15 minutes of fame
Firstly, we appeared at a press conference, where all of us had to tell why we had chosen Azerbaijan and how we liked it so far! Later on, a television crew came to our language course to film us while having class, and afterwards I was chosen for an interview. Some of the other participants have been interviewed for the radio or been at the live morning show on tv.
This has resulted in most of Azerbaijan knowing that we are here by now! At that means that we have been recognised on the street. The most amazing experience was in the small refugee village south of Ganja where a lot of young men and boys were sitting outside a house. Suddenly they started pointing, laughing and trying to make conversation with us, because they had seen us on television!
Today, a Hungarian girl and I went to the pharmacy to get antibiotics for her cold. By complete coincidence a camera crew was also visiting the pharmacy and whatever they had been doing they soon forgot as they started filming our visit. My poor co-traveller with her blotchy red nose was not given much choice.
But the camera crew also proved helpful as we were at a loss understanding the way it worked at the pharmacy. The girl holding the microphone was kind enough to explain to us where to go, what counter and so on. I have no idea whether our pharmacy visit ended up being the evening entertainment on the telly, but as we were about to leave, they asked me if I was really the girl from Denmark.
Men Azerbaycanda mehsuram
Gobustan and the mud volcanoes
Today we’ve been on an excursion to Gobustan south-west of Baku to check out the famous rock carvings as well as the immensely strange mud volcanoes. Gobustan has been settled since the 8th millennium BC and the more than 6000 rock petroglyphs which are dated as far back as the 12th millennium BC and show life and nature through little stick men and women as well as animals. The carvings are beautiful and we saw both bulls, pregnant women and ships.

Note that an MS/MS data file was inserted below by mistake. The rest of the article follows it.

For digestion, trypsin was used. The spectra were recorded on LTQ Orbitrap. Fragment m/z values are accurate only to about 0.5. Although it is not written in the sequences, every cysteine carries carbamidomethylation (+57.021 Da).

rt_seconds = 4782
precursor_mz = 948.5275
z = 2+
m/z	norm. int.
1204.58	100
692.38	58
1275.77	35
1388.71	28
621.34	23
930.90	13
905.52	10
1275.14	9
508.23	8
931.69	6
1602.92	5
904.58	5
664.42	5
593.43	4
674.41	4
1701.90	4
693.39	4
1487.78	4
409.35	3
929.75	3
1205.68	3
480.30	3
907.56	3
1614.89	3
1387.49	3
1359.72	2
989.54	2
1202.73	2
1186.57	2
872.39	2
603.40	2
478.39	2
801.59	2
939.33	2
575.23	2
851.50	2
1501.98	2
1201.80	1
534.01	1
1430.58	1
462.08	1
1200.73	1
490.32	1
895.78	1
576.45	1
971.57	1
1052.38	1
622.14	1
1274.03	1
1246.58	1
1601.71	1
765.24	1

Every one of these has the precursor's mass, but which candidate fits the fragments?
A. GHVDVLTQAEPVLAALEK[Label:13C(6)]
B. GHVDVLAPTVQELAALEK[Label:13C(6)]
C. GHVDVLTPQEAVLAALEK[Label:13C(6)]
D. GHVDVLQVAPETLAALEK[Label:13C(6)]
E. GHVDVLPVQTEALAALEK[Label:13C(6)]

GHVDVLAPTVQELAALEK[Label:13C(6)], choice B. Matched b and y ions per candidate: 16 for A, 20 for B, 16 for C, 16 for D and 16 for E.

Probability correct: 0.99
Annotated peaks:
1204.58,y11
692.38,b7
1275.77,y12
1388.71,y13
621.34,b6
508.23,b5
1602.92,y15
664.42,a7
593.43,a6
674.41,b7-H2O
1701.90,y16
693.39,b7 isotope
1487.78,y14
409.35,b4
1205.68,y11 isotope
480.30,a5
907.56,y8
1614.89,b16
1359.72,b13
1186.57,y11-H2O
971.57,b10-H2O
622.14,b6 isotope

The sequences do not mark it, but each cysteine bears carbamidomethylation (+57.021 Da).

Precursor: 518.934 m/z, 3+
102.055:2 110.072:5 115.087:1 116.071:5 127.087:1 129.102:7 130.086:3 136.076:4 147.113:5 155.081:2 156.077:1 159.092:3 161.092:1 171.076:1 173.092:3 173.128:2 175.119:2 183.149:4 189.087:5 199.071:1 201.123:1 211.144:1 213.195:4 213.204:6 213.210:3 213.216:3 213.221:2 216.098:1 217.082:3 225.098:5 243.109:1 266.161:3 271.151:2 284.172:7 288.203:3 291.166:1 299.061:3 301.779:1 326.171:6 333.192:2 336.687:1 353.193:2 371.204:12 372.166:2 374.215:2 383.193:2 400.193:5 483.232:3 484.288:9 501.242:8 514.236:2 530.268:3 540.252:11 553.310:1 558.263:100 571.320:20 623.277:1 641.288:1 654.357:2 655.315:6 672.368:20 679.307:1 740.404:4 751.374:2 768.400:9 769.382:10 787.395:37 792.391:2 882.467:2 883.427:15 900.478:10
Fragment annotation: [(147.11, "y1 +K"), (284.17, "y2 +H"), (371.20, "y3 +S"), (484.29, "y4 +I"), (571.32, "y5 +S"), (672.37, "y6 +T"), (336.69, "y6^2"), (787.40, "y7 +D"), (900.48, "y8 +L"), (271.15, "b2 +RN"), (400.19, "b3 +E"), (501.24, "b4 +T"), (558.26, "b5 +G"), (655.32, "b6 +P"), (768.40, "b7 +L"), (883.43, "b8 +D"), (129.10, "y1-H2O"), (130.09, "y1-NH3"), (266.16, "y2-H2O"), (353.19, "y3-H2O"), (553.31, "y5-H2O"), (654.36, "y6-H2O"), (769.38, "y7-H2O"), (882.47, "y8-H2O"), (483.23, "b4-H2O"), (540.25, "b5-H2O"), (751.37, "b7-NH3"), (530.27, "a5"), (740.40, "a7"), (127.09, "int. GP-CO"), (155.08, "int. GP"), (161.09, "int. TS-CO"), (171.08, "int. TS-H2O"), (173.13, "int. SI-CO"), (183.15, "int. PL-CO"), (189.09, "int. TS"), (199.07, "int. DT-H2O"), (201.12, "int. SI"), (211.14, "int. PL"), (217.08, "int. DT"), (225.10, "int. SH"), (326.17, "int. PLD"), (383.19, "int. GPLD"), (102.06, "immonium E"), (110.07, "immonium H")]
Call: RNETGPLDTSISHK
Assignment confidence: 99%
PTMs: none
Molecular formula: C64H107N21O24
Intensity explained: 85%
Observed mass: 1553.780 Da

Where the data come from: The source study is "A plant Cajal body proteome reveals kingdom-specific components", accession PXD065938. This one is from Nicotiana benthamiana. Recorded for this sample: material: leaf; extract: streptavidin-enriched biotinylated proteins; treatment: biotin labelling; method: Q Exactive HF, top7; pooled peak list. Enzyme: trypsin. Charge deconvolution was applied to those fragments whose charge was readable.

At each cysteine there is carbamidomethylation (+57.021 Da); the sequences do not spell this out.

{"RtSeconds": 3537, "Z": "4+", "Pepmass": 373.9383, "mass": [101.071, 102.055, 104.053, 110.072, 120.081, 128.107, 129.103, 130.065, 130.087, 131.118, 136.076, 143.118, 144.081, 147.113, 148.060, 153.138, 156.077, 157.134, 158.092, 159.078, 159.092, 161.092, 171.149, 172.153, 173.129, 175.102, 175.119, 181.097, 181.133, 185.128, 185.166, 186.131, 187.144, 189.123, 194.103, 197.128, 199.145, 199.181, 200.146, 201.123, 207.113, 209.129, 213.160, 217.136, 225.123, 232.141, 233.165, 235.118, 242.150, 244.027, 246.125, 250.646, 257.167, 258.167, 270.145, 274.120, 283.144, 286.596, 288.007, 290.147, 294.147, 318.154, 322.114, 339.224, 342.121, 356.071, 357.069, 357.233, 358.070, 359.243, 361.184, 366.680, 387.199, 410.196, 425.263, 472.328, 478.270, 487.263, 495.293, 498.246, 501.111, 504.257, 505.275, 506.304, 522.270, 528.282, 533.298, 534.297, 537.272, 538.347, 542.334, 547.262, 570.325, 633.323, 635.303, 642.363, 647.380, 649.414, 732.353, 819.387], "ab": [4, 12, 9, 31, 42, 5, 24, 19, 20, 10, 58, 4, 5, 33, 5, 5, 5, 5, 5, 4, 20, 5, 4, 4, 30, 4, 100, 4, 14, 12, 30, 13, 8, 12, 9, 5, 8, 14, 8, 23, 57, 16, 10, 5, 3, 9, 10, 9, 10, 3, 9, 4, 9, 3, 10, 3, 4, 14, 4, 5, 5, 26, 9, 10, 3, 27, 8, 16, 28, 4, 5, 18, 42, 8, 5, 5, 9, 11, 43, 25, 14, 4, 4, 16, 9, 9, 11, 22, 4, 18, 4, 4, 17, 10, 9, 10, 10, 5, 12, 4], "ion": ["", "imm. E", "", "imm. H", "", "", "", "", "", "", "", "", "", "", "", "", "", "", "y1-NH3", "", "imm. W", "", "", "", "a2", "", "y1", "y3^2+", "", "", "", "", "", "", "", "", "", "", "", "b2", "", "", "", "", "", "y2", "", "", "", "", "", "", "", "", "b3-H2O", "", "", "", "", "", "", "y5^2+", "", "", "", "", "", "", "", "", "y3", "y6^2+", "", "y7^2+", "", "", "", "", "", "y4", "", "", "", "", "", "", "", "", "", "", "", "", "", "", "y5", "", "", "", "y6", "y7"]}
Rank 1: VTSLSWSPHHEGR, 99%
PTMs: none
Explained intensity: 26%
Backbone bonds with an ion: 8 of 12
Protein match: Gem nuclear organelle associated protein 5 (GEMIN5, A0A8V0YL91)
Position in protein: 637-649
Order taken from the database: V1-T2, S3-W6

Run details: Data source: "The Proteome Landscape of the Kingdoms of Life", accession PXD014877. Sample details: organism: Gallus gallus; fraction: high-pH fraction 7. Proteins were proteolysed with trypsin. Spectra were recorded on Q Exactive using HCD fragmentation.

The carvings were discovered in the 1930’s but made famous with the writings of Norwegian ethnologist Thor Heyerdahl, who argued that the area used to be the home of an ancient civilization. So far so good, but here is where I find his theories a bit far-fetched. According to Heyerdahl, the ship carvings are similar to Norwegian carvings and the fact that they point north indicates that the people from Gobustan immigrated north to settle in Scandinavia. Thus, his conclusion was that Scandinavians originally came from Azerbaijan. Not surprisingly the theory has been heavily critiqued.
What I found fascinating was how these rock carvings were dated all the way up to when Azerbaijan became Muslim. Amongst the carvings is the inscription by a Roman soldier. It is the easternmost recognised Roman graffiti to date. The idea that a Roman soldier once wrote a message here probably because he himself knew of the carvings which at his time were still ancient.
It also makes me wonder if the Vikings ever made it to the Caspian Sea. While I don’t buy in to Heyerdahl’s theory it is not preposterous to think that the Vikings made it here. They travelled on the Volga and the extensive system of rivers in Central and Eastern Europe and through the Black Sea to Constantinople. So could they have made it all the way to the Caspian Sea?
After our guided tour of the area with the many rock carvings, we went to see the much spoken of mud volcanoes not far from Gobustan. I don’t think many of us re-entered the bus after our meeting with these volcanoes without having stains of mud all over. At the same time I discovered that the mud was actually an excellent cure against the itching of my thousand mosquito bites.